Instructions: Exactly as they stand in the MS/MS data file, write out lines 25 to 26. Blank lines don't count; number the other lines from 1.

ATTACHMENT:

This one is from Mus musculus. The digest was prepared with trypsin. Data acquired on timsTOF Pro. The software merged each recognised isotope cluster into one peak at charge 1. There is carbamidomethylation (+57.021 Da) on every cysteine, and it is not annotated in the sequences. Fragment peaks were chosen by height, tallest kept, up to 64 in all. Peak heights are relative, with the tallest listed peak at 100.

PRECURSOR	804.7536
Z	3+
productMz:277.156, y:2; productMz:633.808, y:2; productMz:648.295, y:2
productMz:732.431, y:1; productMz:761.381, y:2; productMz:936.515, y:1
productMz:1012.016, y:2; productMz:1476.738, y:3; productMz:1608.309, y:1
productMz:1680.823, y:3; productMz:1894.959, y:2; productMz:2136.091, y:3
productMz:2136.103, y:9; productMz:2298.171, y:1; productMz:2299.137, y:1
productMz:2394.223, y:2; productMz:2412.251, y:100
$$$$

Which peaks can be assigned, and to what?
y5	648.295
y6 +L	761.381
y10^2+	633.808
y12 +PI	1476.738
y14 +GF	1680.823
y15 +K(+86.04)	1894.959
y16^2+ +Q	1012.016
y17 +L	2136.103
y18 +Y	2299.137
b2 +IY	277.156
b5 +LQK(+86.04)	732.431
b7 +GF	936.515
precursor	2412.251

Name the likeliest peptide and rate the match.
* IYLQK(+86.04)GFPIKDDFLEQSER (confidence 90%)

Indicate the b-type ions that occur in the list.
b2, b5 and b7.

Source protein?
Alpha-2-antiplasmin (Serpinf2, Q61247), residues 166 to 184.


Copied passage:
Name the likeliest peptide and rate the match.
* IYLQK(+86.04)GFPIKDDFLEQSER (confidence 90%)